Surendar Chandra

Principal Engineer, EMC

February 14th, 2014, 11am-12pm, DBH 6011


Lossless compression of high resolution medical images in a block-based storage system


EMC DataDomain is a purpose built high throughput streaming appliance that is designed for storing and archiving backup workloads. It reduces the storage cost for highly redundant backup data using in-line data de-duplication. Any remaining unique segments are then compressed using general purpose compressors such as LZ77 and Gzip. Typically, it achieves about 10x compression with data de-duplication and an additional 2x with local compression. In this work, we focus on storing high resolution medical images. Typical image archives are large. Newer modalities, capture improvements and regulations exacerbate the storage requirements. For legal reasons, lossless compression schemes are typically required. However, medical device regulations hinder wide spread deployment of compression. Instead of forcing applications and end users to deal with the complexity of deploying compression, we investigated ways to transparently compress images in the storage system. Deploying a data-specific compression algorithm in a general-purpose storage system is challenging. First, there are multiple layers of indirection between the application and the underlying storage system. Maintaining image intelligence, boundaries, and semantics is difficult especially when multiple users are writing images to the same storage. Second, compression degrades system performance. We designed our Medical Image Compression Algorithm (MICA) that addresses these challenges. We compared the compression ratio and throughput of MICA against LZ4, Gzip and CharLS using 5 million images totaling 2.2 TB from a variety of formats, modalities and sources. MICA markedly outperformed all other algorithms in both compression ratio and throughput.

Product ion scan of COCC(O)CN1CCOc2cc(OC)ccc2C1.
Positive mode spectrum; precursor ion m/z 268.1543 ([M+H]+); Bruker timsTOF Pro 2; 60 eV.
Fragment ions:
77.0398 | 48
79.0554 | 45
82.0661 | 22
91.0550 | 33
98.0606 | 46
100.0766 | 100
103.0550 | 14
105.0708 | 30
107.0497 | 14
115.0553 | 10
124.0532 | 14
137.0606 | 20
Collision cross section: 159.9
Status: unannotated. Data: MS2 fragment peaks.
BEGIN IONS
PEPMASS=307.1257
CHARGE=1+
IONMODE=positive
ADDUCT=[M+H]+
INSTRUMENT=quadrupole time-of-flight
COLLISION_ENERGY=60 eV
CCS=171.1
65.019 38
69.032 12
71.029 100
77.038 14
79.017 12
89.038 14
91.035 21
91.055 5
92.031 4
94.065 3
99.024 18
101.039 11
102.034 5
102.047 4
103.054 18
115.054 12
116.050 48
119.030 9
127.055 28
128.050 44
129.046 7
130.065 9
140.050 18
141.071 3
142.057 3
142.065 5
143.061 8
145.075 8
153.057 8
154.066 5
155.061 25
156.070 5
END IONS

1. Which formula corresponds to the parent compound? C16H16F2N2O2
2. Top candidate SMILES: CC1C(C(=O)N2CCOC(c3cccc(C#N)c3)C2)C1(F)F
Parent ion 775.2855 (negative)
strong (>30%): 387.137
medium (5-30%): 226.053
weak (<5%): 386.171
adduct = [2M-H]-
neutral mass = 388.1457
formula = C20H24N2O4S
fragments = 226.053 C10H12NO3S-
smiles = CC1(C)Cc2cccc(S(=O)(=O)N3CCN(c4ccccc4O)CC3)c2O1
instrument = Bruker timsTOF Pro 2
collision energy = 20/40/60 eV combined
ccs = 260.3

Speaker Bio:

Surendar Chandra is a principal engineer in the CTO office of EMC Data Protection and Availability Division. His research interests are directed towards system topics in a variety of application areas. At EMC, he investigated the virtualization capabilities of our storage platform, improved system performance using Intel hardware instructions, developed data type specific compression algorithm as well as improve system performance by unifying security as an end-to-end concern. Earlier, he was a visiting scientist at Fuji Xerox Palo Alto Lab where he built and open sourced components of a real time, multi-modal and multi-party collaboration system. Specifically, he built a high performance screen sharing system, re-purposed smartphone cameras for high definition tele-immersion as well as a middleware for specifying and managing complex collaboration sessions. He was also on the faculty of the University of Notre Dame and the University of Georgia. His work in academia was supported by the US Defense Intelligence Agency, HP, US National Science Foundation, VMware and Yamacraw. He received his Ph.D. in Computer Science from Duke University under the supervision of Carla Schlatter Ellis. He is the recipient of an US NSF CAREER award and is a senior member of the ACM.